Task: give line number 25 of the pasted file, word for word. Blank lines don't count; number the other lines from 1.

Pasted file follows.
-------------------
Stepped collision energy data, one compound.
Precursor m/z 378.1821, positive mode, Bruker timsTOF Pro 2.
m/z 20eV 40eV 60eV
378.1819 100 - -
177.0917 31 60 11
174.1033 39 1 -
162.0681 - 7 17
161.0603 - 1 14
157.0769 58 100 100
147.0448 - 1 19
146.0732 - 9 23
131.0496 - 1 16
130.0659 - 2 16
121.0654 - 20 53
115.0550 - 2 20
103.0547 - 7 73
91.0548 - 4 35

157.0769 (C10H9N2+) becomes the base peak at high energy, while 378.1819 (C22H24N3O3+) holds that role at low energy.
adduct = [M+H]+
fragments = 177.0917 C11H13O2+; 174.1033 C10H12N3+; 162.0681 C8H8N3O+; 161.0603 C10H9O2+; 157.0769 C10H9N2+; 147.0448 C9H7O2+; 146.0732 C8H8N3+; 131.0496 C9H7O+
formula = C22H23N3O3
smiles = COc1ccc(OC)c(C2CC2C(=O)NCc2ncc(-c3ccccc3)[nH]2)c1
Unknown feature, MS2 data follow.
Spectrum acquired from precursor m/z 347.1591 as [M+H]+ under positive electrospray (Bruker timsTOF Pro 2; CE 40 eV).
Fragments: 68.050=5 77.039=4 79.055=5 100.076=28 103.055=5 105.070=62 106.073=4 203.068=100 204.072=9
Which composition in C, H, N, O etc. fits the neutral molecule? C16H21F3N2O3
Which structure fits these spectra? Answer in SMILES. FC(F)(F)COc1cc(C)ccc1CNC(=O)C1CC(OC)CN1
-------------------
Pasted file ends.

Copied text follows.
Fragments: 68.050=5 77.039=4 79.055=5 100.076=28 103.055=5 105.070=62 106.073=4 203.068=100 204.072=9